Title page for ETD etd-09182001-212736


Type of Document Master's Thesis
Author Schmidt, Travis Scott
Author's Email Address trschmid@vt.edu
URN etd-09182001-212736
Title Development and Implementation of Integrative Bioassessment Techniques to Delineate Small Order Acid Mine Drainage Impacted Streams of the North Fork Powell River, Southwestern Virginia.
Degree Master of Science
Department Biology
Advisory Committee
Advisor Name Title
Cherry, Donald S. Committee Chair
Smith, Eric P. Committee Member
Voshell, J. Reese Jr. Committee Member
Zipper, Carl E. Committee Member
Keywords
  • ecotoxicological rating
  • Acid mine drainage
  • benthic macroinvertebrates
  • integrative bioassessment
Date of Defense 2001-09-10
Availability unrestricted
Abstract
Acid mine drainage (AMD) results from the oxidation of pyretic mineralogy, exposed by

mining operations to oxygen and water. This reaction produces sulfuric acid and

liberates heavy metals from the surrounding mineralogy and impairs water quality and

freshwater communities. The U.S. Army Corps of Engineers has begun an ecosystem

restoration project to remediate the abandoned mine land (AML) impacts to the North

Fork Powell River (NFP) and is utilizing the ecotoxicological rating (ETR) system to

delineate these affects to focus restoration efforts. The ETR was developed to summarize

the integrative data into a single number ranging from 0 to 100, which is descriptive of

the environmental integrity of a sampling station. The ETR is conceptualized to work as

an academic grading scale (0 through 100), rating reference stations with A's (90-100)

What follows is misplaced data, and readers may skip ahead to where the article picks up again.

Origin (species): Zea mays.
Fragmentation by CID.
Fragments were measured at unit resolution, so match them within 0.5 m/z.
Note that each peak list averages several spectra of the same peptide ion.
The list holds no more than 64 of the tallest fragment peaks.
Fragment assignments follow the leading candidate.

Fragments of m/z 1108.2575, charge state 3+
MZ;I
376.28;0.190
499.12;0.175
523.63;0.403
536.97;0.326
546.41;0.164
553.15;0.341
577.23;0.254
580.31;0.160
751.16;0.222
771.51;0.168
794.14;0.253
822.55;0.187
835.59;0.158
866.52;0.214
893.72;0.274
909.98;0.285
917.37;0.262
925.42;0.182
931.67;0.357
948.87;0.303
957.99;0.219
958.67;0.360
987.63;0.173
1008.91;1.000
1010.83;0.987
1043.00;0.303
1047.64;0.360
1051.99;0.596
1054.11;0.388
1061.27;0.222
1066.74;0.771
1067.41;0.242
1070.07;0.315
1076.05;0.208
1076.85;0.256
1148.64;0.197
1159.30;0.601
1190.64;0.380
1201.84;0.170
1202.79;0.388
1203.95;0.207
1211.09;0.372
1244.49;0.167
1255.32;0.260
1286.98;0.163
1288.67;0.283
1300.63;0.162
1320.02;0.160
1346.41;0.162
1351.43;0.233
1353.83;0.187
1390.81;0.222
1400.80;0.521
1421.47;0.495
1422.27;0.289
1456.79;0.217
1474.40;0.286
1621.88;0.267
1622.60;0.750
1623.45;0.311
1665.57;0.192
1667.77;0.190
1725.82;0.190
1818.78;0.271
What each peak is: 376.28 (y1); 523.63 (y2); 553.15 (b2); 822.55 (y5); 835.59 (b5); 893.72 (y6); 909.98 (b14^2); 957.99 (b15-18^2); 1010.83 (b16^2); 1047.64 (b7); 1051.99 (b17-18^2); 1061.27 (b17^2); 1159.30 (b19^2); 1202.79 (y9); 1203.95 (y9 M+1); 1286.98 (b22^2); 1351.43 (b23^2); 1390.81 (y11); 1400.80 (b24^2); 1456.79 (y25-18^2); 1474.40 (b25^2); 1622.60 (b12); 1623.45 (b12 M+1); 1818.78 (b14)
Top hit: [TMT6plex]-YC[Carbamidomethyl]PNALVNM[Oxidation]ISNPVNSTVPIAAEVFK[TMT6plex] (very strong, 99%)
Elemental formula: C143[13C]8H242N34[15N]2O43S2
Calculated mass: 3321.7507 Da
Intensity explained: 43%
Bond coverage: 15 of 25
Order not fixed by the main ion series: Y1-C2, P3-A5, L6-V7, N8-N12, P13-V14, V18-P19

and B's (80-89) and impacted stations with C's (70-80), D's (60-70) and failures (F =

60). Two rounds of ETR investigations have evaluated seven headwater tributaries to

the NFP including investigations of Ely and Puckett's Creek from 1997 and 1998. This

thesis contains the results of the second series of ETR investigations at 41 stations in Cox

Creek, Jone's Creek, Reed's Creek, Summers Fork, Straight Creek, and areas in the NFP.

Eight stations were recommended for reclamation; CC 03, JCRF2 02, JCRF2 01, RCPS

09B, RCPS 11B, SULF 01, SU 02, and SU 01. Summers Fork was the most severely

impacted watershed of the second round of ETR investigations. An effort to streamline

the ETR to the most ecologically predictive parameters was successful in creating a

system more time and cost efficient then the initial ETRs and exclusive of benthic

macroinvertebrate surveys. The Modified ETR streamlined the ETR to just 5 parameters

including; mean conductivity, mean Asian clam survival, mean aluminum (Al) and

manganese (Mn) in the water column, and mean habitat score to describe the AMD

impacts to small headwater streams. Also, an investigation was conducted to determine

the mode of toxicity, (i.e., exposures to metal contaminated surface waters or sediments)

by which Al and iron (Fe) dominated AMD impairs benthic macroinvertebrate

communities. It was found that water column exposures both within and beyond the zone

of pH depression are the most likely mode by which AMD impairs the benthic

macroinvertebrate communities of the NFP.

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